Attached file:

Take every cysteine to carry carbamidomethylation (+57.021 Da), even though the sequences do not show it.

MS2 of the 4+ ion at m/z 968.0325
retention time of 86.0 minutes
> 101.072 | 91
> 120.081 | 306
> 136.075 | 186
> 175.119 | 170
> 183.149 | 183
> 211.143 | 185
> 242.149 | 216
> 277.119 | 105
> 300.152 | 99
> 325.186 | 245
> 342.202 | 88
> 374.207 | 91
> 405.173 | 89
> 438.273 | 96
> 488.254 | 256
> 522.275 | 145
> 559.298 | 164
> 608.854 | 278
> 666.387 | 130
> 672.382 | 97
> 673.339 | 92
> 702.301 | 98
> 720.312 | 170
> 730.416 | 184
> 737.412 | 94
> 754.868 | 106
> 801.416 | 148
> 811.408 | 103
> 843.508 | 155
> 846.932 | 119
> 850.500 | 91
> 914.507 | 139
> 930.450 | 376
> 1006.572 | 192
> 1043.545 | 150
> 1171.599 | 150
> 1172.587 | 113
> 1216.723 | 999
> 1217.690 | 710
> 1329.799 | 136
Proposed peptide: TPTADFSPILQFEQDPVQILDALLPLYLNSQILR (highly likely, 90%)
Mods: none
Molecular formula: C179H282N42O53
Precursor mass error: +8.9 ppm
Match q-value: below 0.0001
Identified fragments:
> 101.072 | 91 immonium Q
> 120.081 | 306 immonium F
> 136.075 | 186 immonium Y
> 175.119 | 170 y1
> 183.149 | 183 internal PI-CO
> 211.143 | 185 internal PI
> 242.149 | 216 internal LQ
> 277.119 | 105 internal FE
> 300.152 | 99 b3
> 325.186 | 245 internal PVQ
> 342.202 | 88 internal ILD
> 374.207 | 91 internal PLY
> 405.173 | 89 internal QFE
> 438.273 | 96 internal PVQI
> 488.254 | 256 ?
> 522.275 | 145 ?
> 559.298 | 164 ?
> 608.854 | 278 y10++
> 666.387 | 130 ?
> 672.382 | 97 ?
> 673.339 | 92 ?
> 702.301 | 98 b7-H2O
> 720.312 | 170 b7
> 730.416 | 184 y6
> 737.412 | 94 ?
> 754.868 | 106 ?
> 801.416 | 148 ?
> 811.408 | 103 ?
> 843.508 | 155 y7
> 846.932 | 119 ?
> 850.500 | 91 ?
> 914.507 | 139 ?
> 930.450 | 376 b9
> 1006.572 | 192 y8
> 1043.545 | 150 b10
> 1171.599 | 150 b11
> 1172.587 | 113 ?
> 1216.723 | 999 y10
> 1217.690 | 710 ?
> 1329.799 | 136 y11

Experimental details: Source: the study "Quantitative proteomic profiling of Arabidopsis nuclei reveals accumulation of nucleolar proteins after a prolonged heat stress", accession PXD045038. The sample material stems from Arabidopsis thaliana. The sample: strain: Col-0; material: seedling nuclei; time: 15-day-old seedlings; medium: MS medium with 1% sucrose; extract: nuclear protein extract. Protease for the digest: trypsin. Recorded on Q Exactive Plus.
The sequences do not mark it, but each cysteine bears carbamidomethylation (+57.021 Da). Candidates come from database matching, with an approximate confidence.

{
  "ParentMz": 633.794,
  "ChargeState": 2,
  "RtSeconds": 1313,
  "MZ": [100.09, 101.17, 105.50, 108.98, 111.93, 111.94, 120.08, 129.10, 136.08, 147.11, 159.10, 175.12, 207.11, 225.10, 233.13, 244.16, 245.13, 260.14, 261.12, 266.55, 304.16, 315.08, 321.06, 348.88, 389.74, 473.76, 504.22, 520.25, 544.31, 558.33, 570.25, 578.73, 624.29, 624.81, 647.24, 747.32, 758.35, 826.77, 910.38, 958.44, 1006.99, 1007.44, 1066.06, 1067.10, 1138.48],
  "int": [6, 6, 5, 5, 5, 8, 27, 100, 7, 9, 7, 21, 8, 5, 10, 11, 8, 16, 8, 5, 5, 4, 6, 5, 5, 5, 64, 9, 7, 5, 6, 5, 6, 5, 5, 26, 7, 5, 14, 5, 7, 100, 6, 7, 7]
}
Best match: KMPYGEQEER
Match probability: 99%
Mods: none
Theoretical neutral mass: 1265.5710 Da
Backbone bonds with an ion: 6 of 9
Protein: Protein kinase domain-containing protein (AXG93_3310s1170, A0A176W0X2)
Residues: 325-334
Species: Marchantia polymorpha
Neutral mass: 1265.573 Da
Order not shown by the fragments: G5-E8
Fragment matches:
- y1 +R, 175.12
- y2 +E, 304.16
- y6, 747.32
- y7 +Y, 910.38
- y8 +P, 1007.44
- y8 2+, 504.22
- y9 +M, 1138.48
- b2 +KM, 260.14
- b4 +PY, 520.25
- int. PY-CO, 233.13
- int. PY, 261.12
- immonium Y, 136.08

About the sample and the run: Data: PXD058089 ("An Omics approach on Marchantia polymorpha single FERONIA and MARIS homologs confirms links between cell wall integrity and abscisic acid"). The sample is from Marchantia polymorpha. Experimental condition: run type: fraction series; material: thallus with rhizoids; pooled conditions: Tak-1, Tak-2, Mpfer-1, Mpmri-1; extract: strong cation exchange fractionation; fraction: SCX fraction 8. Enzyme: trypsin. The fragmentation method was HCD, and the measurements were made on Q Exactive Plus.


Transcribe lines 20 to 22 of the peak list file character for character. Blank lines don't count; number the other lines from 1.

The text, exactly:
> 559.298 | 164
> 608.854 | 278
> 666.387 | 130